NEW YORK (TheStreet) -- Before 1999, consumers were still messing with VCRs to, at best, record TV shows. (At worst, it cut off the ending because you never figured out that clock). Then TiVo (TIVO) took over and truly changed the way we watch TV.
The ability to pause live TV, skip commercials and schedule recordings with one button was mind boggling. TiVo, whether it liked it or not, became part of our vernacular -- even to describe other digital video recorders.
But what has TiVo done lately? Did you know or even care that Tim Tebow is the company's new brand ambassador? DVRs are here to stay. Approximately 46% of households have one, according to Leichtman Research Group. But only about 2% use a TiVo. (Also see Tech That Disrupts Our Lives for the Better)
TiVo's not alone. Anyone remember Vonage (VG)? Or Movable Type? These companies were groundbreaking and with savvy, they led the way for new markets that affected our everyday lives. They're still around, but what are they up to? Here's a look at what happened to promising companies that changed the way people lived and then seemingly disappeared.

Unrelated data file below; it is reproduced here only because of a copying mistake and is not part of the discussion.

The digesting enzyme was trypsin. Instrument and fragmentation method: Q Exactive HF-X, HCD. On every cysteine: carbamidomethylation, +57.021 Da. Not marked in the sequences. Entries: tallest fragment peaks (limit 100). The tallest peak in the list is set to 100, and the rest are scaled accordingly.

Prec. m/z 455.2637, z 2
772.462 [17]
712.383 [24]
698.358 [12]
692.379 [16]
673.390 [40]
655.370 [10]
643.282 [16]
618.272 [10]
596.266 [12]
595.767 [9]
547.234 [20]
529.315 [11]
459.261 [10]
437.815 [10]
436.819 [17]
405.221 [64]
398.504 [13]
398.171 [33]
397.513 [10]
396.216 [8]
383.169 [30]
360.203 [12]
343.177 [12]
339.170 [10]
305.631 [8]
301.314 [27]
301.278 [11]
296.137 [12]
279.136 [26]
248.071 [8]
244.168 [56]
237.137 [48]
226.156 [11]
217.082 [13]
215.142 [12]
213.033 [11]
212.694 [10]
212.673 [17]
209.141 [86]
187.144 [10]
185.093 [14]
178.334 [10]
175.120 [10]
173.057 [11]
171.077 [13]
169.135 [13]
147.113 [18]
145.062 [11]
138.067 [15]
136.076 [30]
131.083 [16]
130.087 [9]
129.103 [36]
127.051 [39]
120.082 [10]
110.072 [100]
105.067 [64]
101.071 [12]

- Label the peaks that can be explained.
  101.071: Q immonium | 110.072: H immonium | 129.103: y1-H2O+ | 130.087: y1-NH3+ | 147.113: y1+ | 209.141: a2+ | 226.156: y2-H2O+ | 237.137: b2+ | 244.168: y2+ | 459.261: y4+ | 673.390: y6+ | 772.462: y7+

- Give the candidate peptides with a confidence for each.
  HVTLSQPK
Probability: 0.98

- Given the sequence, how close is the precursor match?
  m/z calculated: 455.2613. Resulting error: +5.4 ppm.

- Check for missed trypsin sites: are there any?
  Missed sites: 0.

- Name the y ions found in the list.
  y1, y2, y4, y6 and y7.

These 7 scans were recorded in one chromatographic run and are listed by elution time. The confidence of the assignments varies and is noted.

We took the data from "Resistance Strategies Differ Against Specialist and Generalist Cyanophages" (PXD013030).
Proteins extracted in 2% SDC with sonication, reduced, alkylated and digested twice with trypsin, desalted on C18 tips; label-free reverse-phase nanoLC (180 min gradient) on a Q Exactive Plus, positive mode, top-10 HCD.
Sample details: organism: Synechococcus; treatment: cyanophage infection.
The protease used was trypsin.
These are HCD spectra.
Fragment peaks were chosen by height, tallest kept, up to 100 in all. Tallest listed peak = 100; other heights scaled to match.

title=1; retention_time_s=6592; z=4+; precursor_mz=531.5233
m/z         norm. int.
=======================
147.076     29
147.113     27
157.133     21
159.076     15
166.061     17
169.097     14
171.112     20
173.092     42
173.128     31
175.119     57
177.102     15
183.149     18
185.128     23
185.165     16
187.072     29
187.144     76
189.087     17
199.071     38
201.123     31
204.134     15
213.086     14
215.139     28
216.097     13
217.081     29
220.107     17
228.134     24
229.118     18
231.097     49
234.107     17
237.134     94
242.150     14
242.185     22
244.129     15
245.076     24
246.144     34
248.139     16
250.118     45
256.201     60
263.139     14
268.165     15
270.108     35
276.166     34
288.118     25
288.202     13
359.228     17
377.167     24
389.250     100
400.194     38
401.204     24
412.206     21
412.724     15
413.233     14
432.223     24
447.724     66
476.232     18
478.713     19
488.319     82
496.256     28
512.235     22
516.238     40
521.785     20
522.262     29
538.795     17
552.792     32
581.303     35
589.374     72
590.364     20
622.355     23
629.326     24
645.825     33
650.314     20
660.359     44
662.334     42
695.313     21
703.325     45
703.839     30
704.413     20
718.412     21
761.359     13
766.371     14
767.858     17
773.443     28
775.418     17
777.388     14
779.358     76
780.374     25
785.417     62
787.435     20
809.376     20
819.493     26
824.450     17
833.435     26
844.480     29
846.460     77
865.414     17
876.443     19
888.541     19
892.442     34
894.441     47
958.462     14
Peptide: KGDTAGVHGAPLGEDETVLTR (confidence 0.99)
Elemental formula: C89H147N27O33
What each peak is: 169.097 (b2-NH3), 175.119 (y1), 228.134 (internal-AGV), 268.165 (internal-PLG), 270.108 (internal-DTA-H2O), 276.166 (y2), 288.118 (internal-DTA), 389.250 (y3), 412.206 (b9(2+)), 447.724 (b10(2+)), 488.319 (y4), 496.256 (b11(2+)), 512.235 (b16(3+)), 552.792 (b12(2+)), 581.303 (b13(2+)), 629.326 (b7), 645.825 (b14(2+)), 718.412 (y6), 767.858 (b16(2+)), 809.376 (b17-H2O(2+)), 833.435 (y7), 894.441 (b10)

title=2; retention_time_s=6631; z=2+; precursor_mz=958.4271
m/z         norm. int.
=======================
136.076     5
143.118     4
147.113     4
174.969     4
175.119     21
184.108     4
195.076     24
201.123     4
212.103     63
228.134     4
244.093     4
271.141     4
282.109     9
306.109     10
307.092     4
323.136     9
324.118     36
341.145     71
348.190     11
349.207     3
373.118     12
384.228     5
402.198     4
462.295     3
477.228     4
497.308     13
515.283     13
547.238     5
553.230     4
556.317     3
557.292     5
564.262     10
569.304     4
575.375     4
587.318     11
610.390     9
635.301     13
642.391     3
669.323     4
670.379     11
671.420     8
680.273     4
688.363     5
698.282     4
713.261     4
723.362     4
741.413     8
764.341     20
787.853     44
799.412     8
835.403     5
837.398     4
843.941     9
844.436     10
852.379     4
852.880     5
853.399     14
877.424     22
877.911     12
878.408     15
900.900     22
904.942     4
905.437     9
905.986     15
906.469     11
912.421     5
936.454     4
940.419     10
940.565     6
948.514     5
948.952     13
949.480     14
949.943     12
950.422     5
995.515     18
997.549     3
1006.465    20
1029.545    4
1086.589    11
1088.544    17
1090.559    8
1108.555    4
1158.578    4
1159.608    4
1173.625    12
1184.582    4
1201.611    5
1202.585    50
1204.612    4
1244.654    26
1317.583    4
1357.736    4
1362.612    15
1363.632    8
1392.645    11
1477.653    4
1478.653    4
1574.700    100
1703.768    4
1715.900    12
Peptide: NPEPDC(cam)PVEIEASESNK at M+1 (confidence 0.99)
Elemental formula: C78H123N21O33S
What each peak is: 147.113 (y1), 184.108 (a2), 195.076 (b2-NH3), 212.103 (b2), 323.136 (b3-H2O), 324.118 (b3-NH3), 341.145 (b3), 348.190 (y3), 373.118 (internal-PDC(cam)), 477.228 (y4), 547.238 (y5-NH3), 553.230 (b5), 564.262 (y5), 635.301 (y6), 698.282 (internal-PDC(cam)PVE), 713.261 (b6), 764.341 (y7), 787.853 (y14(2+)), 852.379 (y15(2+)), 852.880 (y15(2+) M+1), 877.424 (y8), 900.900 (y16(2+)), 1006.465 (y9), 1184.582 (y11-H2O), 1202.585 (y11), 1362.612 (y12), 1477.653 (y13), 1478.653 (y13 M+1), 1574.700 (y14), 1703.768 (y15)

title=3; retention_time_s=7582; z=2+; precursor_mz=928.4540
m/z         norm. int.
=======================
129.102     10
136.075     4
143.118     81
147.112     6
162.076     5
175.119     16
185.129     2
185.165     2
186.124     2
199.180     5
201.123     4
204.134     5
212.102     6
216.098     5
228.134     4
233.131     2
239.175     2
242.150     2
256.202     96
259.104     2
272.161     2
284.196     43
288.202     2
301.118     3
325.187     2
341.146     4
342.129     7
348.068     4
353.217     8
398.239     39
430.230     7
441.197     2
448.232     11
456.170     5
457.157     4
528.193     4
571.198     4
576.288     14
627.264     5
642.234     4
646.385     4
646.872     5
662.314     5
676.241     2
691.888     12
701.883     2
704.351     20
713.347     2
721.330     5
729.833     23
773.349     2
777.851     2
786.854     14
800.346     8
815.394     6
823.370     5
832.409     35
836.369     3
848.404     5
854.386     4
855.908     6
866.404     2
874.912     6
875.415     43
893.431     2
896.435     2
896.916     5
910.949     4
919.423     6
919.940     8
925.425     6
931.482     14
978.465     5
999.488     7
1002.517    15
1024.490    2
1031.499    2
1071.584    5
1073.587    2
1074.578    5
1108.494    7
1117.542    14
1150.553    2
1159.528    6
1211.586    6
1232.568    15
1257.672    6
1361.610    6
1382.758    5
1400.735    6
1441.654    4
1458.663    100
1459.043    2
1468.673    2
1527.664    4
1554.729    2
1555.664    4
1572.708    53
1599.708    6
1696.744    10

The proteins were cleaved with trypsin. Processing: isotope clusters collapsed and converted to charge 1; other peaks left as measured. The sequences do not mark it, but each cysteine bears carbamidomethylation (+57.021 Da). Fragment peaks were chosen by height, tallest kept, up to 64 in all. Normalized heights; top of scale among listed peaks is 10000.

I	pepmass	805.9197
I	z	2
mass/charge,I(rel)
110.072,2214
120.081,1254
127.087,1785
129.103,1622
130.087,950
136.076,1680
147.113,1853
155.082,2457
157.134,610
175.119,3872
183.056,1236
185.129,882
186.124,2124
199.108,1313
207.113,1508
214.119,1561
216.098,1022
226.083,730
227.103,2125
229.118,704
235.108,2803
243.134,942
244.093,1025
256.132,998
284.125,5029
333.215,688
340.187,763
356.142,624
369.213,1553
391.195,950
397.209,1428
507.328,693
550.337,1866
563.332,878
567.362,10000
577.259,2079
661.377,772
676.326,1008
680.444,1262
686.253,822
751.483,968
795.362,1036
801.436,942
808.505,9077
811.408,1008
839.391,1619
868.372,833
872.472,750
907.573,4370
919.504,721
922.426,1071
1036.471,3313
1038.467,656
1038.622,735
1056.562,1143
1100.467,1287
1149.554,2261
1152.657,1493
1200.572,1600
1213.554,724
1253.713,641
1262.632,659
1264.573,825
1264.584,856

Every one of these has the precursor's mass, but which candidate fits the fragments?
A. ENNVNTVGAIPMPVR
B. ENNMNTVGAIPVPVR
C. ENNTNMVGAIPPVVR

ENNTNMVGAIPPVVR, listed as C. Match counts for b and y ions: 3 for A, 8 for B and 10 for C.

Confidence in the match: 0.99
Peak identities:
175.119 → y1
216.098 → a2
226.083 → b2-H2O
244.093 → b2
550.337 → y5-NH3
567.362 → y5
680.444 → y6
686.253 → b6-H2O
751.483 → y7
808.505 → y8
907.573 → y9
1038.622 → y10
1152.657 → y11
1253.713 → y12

TiVoPraised for its convenience and user experience, TiVo became a household name after going public in 1999. In fact, consumers turned TiVo into a verb to describe the ability to record TV. But as cable and satellite TV companies released their own DVRs, the company got distracted with patent-infringement lawsuits and licensing, and it lost its edge. Fast forward a decade and TiVo continues to plug away with products competitors already offer, like the new TiVo Mini, a small device to pipe recorded video to other rooms. After a major marketing push last year, subscribers are now back to 3 million, which is down from 4.4 million in 2006. "TiVo's lesson of the challenges of stand-alone is one that others continue to repeat (Apple TV, Roku, Amazon Next), while Netflix was successful by integrating into other devices," said Bruce Leichtman, president of Leichtman Research Group.
At least the company's finally capitalizing on its customer data to help advertisers figure what commercials people really watch -- or skip. Tom Rogers, TiVo's CEO, said in February, the new TiVo Research and Analytics unit "will become a larger contributor to our growth."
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